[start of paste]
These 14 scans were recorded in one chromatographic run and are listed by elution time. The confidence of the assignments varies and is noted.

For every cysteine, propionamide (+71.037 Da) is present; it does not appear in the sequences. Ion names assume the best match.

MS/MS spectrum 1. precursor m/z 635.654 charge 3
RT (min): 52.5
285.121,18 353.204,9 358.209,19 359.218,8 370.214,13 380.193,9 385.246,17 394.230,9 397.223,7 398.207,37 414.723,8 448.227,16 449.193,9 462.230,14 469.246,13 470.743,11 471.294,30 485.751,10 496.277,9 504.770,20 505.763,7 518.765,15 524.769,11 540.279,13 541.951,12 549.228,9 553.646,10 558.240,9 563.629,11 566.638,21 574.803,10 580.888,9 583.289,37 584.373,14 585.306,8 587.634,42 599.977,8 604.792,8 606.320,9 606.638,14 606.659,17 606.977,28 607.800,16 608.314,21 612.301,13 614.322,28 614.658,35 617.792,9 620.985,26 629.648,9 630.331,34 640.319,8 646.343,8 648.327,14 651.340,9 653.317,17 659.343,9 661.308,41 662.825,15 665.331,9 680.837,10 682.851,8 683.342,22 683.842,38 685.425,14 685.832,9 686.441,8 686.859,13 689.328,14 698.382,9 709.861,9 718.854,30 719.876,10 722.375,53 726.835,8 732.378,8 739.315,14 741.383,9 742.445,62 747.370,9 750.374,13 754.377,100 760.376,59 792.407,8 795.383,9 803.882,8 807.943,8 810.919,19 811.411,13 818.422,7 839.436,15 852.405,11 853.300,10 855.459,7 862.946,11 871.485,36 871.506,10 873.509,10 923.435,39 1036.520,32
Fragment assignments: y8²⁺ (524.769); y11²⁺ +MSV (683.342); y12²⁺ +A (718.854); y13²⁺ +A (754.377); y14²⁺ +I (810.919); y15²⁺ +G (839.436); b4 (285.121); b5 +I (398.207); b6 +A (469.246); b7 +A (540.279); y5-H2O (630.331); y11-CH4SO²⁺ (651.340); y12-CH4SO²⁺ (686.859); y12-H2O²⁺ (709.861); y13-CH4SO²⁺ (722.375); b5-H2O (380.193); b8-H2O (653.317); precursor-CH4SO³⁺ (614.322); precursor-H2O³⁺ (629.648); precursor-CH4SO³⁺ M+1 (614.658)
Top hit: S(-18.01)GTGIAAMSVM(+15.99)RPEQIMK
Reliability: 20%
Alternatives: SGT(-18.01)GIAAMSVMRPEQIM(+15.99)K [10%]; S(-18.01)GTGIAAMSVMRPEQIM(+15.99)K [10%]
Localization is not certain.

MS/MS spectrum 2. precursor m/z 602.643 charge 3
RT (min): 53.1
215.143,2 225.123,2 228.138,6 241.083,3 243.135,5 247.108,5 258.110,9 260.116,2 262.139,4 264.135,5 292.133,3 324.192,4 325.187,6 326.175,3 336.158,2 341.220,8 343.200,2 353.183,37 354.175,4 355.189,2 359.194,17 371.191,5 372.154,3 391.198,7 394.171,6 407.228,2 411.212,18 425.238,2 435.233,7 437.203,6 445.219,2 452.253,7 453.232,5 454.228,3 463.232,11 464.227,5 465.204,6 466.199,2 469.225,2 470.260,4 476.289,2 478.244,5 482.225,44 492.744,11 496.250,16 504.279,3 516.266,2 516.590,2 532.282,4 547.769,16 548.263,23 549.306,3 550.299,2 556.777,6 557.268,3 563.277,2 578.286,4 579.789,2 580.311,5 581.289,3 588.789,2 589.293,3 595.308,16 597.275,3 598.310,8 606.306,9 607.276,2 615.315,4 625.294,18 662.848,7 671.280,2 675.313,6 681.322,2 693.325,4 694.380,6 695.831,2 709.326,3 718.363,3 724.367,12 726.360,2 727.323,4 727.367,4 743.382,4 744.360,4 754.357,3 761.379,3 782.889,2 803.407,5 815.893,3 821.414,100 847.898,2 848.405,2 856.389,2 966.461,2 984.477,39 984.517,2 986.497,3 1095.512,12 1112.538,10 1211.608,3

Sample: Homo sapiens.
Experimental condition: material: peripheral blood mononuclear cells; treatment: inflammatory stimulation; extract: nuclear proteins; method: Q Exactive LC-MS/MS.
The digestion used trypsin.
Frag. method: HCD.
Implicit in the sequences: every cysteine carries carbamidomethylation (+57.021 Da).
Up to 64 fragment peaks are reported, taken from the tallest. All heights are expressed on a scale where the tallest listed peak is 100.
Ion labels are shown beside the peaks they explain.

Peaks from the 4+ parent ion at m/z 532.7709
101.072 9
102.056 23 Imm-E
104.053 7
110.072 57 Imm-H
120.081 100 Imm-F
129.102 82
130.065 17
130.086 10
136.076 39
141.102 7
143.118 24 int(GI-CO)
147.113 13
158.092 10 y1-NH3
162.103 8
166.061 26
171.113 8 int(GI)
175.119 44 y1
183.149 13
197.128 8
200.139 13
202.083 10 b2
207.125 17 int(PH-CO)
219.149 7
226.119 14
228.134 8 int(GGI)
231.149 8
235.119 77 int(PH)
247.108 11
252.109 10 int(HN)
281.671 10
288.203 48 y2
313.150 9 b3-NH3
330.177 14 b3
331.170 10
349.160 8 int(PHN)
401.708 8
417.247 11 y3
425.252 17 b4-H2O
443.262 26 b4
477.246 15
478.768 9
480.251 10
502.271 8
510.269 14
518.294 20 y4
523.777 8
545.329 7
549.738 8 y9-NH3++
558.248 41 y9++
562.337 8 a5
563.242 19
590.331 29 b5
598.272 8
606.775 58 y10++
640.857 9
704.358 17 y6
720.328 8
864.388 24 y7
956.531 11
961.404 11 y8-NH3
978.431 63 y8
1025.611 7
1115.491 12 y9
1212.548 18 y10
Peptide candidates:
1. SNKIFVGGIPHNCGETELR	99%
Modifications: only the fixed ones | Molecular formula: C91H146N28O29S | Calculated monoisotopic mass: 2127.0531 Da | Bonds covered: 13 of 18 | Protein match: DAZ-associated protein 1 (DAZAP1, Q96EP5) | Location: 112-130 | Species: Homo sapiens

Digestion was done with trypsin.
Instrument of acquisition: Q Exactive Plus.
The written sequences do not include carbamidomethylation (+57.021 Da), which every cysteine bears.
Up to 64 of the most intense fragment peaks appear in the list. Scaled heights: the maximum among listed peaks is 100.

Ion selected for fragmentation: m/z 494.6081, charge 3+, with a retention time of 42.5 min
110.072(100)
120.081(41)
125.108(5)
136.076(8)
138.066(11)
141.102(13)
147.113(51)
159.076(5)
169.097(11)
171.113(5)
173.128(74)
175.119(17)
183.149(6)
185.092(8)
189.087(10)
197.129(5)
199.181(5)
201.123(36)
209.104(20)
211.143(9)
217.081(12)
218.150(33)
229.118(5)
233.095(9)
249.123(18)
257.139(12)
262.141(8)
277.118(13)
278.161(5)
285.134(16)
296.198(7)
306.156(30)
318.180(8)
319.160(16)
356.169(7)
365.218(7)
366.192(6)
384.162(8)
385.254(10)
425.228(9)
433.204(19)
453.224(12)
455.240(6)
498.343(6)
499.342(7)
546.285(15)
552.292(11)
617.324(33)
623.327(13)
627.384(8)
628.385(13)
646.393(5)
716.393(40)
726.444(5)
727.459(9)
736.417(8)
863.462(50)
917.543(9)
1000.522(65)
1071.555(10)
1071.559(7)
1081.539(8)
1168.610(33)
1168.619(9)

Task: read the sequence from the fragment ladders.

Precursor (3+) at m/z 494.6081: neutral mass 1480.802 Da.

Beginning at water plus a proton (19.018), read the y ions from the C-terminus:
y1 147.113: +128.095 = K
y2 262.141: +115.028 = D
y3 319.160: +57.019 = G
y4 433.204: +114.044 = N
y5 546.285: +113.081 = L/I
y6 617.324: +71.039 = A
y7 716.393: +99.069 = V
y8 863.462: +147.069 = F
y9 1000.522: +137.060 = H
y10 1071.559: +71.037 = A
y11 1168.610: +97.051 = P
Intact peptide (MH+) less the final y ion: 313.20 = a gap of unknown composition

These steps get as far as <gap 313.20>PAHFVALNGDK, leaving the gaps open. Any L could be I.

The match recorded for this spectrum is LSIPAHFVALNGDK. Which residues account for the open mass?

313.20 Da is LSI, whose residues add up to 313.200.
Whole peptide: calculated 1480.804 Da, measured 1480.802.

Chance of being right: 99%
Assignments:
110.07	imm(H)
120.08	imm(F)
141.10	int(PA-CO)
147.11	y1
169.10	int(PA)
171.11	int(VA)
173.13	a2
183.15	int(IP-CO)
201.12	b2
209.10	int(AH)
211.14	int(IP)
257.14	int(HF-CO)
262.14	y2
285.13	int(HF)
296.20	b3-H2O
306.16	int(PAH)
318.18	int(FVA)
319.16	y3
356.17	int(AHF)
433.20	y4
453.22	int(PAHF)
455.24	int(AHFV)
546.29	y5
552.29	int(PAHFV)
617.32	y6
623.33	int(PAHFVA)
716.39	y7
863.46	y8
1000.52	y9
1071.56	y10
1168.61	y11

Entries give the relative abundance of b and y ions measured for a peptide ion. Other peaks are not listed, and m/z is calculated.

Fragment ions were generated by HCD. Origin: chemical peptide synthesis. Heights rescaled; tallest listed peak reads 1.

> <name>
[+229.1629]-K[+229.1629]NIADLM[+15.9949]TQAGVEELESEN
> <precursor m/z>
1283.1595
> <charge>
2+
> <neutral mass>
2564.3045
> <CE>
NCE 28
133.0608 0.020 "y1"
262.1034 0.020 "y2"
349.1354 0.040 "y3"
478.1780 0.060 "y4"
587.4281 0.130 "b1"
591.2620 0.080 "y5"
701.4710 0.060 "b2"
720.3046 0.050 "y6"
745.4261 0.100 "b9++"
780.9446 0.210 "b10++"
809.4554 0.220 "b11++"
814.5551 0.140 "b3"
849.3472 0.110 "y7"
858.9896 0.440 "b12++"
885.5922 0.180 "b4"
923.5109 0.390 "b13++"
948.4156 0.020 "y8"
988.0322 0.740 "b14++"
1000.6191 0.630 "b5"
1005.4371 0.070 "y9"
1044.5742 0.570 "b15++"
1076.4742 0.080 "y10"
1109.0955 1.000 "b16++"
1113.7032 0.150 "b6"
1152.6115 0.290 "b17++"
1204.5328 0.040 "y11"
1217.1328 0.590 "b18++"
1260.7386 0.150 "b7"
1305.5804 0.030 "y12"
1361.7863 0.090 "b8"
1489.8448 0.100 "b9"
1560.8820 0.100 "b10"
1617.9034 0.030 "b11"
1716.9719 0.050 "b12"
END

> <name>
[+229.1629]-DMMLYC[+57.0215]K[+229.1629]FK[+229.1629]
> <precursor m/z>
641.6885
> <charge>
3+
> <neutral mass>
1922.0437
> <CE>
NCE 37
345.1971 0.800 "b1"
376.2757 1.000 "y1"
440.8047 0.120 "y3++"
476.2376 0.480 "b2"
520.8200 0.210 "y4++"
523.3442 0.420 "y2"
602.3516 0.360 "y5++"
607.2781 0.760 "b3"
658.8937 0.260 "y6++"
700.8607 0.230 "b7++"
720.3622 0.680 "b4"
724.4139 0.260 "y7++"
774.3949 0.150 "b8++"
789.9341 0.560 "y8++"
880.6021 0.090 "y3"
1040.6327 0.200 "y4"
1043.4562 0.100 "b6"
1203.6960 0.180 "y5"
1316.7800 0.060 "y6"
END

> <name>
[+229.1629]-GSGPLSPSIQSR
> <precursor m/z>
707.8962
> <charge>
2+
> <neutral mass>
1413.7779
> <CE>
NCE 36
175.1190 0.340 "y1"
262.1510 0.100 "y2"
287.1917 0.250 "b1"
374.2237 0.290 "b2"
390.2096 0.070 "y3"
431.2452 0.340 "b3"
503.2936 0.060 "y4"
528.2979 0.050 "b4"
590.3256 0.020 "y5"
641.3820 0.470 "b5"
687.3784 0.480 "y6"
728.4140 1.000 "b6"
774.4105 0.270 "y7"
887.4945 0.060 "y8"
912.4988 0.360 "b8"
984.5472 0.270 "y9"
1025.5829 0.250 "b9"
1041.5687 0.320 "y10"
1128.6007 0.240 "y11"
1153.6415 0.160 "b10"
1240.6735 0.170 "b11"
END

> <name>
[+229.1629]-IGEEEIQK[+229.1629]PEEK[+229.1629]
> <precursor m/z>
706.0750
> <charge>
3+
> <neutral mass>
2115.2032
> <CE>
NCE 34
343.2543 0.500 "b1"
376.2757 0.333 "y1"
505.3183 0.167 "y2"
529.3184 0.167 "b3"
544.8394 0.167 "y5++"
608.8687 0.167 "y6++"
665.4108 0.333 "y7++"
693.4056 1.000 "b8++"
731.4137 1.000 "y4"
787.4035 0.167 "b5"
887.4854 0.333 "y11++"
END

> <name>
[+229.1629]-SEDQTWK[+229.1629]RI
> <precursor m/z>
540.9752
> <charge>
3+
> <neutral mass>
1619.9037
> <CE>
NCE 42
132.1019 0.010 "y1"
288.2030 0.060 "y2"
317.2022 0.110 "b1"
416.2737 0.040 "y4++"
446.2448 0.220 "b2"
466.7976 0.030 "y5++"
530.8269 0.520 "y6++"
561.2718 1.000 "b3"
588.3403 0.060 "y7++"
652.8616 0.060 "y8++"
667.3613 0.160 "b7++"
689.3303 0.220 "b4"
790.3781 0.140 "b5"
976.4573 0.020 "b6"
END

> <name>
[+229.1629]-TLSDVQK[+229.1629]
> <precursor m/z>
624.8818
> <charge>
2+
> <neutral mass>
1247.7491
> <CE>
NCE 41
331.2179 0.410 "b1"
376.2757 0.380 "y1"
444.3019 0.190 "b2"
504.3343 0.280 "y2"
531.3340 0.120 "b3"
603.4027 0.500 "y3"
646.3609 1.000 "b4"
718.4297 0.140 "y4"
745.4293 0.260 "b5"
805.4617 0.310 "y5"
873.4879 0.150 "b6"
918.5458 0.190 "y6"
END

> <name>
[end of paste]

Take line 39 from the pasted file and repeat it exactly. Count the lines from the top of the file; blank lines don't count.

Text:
183.149 13